Social Networks as an Obligation?

Posted by: James C. Roberts III in social networkinginternet on Print 

James C. Roberts III

Reluctant to use social networking sites?  Don’t really like to use the browser on your smartphone?  You are not alone.  The Pew Internet & American Life Project reported the results of a survey,, which got picked up by mainstream media (and blogs, etc.) for some of the findings.  You can download the Adults and Social Network Websites report here .

What really got everyone’s attention was that there is a group labeled the "Ambivalent Networkers," those who aren’t really keen on all this networking.  And what was really interesting to many was that these are males in their late 20’s.  The AP picked up this story and reached a few conclusions that were not the only ones in the report.  Quoting from that article (and reported at TechnNewsWorld ), the Pew director, Lee Rainie said that technology "feels like an obligation."

Uh-huh.

Raise your hand if you feel that way and if you are not a man in your late 20's.

The Report, "Generations Online 2009," makes all sorts of interesting points---for example, that men in their late 30's are enthusiastic about using technology (also reported in the AP story above).  What troubles me, though, is that the report relies upon surveys over a four-year period---which is pretty much the same period hat social networking usage numbers went through the roof.  Therefore, the numbers might end up under-counting usage by age cohort. 

Common Sense:  Technology Can Be a Burden

Still, common sense tells me that anyone with a life (i.e., employed or formerly employed and over 25) and Internet access does have this kind of reluctance to use all of these tools, especially the online community sites, ranging from MySpace to Facebook to LinkedIn and on into the blogosphere.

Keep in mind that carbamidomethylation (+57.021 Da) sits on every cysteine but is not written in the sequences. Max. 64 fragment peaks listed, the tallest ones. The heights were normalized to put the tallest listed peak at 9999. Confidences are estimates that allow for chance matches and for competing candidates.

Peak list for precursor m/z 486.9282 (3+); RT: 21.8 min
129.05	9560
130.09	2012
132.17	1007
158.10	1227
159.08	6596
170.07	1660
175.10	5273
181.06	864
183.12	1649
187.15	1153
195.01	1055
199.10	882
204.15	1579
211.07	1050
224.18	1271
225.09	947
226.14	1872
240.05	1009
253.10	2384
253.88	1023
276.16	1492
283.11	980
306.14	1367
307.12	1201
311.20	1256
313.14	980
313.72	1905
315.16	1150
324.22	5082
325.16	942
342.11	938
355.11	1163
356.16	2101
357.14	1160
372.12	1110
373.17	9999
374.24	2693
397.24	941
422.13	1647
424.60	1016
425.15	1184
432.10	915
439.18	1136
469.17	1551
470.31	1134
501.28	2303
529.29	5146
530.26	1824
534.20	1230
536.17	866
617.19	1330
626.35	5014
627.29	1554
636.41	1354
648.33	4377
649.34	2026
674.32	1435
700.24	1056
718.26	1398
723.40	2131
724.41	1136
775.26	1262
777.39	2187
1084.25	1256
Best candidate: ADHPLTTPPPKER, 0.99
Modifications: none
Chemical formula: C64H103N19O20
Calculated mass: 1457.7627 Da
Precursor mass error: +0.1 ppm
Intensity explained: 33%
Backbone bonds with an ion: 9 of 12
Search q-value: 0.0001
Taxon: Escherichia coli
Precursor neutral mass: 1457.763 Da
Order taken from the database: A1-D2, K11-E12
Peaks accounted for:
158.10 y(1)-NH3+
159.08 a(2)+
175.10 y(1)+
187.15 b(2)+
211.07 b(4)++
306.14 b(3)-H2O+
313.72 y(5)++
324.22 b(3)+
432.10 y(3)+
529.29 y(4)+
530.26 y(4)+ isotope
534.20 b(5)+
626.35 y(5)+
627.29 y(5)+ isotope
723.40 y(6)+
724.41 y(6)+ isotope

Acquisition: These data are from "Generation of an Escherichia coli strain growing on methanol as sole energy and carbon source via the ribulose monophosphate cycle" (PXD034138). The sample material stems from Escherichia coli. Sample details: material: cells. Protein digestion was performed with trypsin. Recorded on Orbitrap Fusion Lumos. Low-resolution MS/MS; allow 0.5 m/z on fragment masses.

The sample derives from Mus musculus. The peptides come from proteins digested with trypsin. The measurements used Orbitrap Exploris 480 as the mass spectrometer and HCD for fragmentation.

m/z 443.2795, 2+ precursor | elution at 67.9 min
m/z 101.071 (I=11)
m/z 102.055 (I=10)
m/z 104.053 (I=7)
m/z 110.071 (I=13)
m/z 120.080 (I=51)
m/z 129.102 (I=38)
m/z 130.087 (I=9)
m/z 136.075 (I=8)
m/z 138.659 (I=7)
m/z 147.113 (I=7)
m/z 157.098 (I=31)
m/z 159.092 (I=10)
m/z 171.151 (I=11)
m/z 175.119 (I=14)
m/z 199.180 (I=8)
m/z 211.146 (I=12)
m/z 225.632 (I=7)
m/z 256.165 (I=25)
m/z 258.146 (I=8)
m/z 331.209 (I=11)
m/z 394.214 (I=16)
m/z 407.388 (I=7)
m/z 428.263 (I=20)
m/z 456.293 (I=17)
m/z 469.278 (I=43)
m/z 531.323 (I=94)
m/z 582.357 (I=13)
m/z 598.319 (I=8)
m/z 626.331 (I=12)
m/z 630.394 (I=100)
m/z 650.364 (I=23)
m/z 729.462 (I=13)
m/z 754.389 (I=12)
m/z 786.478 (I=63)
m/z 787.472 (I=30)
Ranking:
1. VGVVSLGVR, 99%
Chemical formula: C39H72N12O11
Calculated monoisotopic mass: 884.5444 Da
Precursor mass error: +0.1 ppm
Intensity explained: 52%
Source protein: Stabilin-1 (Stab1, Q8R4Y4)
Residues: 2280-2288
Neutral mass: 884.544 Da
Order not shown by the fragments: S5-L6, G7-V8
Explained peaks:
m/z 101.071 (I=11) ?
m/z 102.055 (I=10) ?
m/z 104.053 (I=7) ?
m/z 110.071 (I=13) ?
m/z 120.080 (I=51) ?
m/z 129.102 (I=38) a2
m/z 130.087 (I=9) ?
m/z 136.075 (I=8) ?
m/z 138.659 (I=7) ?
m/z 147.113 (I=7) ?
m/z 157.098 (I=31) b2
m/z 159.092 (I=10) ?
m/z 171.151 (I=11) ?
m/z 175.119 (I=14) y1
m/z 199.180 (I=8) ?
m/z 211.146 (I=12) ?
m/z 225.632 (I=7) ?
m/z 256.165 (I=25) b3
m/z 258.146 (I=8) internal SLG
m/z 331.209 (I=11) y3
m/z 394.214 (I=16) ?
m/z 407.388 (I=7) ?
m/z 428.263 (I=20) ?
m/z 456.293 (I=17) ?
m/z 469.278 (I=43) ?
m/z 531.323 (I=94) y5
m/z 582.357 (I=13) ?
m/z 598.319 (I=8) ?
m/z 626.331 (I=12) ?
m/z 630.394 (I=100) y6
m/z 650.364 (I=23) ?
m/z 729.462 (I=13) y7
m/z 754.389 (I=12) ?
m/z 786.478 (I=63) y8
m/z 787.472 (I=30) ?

OK, raise your hand again if you have seen the amount of time you use on each of these decline.  Map it against the amount of months (weeks, whatever) since you started.  You will find a steady drop-off (with some exceptions).  But how many of us have signed up for half a dozen blogs and end up visiting and using only one or two?

Part of the problem lies with the lengthy registration/profile process for so many of these sites.  If all you want to do is post a comment to someone's post, do you really have to sign in and then wait for the confirming email???

And, as we all know. Part of the problem is wading through everything you find on your FB Wall (or inbox in LinkedIn).  Joining the alumni group of your junior high school means that you have to read entries from people you didn't like then and still don't like.  (Of course, there are the other examples of finding people you did like and re-connecting with them.)